Rev. Rhonda Britten may have been guilty of hyperbole when she compared last week’s city council decision to sell the former St. Patrick’s-Alexandra School to a local developer to “the rape… of a community… Africville all over again!”
But she is not entirely canary-in-the-coal-mine wrong.
In 2009, Halifax Regional School Board—over the ongoing objections of the north-end community—decided to shutter St.Pat’s-Alexandra after the 2010-11 school year.
That suddenly freed up a tantalizing 3.85-acre chunk of valuable, edge-of-downtown real estate in a rapidly gentrifying poor neighbourhood.
Last summer, the city issued a call for proposals. Six groups—three for-profit and three non-profit—responded. After evaluating them, staff last week recommended a private developer’s proposal to tear down the school and replace it with a mixed residential/affordable housing/community space development.
But Britten, who is the well-connected pastor of Cornwallis Street Baptist Church, says she didn’t even learn about the call for proposals until 12 days before the deadline.
That’s interesting. Municipal policies call for residents to be consulted before the city invites proposals if surplus schools might have community uses.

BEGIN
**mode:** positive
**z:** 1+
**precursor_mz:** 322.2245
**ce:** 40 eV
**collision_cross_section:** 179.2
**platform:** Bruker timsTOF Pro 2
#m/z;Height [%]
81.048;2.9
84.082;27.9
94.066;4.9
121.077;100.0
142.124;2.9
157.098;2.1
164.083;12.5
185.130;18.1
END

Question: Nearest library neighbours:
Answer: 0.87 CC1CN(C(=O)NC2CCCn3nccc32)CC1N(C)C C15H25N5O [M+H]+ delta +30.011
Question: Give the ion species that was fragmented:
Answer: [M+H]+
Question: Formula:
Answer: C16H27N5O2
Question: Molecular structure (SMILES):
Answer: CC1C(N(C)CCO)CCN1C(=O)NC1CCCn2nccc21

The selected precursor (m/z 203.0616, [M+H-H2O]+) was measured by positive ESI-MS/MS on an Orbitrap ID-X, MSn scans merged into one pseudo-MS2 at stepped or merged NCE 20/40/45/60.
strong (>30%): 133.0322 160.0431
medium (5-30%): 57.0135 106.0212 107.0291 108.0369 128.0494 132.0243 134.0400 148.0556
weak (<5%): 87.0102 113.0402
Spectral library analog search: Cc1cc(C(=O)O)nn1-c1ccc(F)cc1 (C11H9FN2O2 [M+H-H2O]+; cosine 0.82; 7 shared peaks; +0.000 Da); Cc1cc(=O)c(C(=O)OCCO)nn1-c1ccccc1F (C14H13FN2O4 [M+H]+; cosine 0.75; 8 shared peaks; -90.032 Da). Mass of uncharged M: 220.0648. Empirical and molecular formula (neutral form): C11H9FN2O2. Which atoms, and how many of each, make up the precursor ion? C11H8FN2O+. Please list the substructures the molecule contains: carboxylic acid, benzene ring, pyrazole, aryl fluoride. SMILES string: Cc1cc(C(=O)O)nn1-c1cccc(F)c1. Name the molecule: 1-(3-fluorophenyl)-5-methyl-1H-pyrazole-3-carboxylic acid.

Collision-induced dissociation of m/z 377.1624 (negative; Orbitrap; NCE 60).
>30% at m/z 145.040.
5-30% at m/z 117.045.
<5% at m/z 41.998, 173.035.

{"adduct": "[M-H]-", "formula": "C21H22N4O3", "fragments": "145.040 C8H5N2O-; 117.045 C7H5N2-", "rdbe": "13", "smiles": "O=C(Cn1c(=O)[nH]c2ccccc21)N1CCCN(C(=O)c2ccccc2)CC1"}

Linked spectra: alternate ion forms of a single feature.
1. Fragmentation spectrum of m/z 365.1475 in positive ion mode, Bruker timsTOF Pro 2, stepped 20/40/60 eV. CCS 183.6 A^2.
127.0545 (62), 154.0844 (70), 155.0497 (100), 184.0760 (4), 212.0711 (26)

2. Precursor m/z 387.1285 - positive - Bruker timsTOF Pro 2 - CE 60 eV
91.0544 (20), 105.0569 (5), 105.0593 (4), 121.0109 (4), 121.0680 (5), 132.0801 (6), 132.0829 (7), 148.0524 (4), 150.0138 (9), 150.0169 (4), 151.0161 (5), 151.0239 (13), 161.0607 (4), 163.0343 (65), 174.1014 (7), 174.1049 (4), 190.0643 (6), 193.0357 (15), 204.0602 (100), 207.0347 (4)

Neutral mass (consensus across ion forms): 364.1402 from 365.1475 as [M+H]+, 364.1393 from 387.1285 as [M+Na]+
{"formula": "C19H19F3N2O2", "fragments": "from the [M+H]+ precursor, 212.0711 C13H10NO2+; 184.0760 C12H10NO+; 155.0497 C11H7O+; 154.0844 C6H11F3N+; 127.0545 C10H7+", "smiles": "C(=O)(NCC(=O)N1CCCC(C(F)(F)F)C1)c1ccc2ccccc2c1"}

Britten’s group did quickly manage to cobble together a plan to transform the former school into spaces for community. But staff scored that pitch—along with the two other non-profit community-based proposals—at the bottom of its evaluation sheet.
No wonder. “Community interest” wasn’t one of the criteria considered. Close to 50 per cent of the final score, in fact, was made up of the bidder’s financial capability and financial offer. Not easy hills for cash-strapped community groups to climb.
To add insult to injury, councillors—who routinely debate cat bylaws more times than Fluffy has lives, and who just put off a decision on a municipal stadium again—refused Coun. Dawn Sloane’s motion to defer a final decision on the school sale for a month because of alleged flaws in the process.
St. Pat’s-Alexandra isn’t, by itself, the new Africville.
But the community is clearly under siege.
Pushing out the poor in the interests of progress.
Where have we heard that before?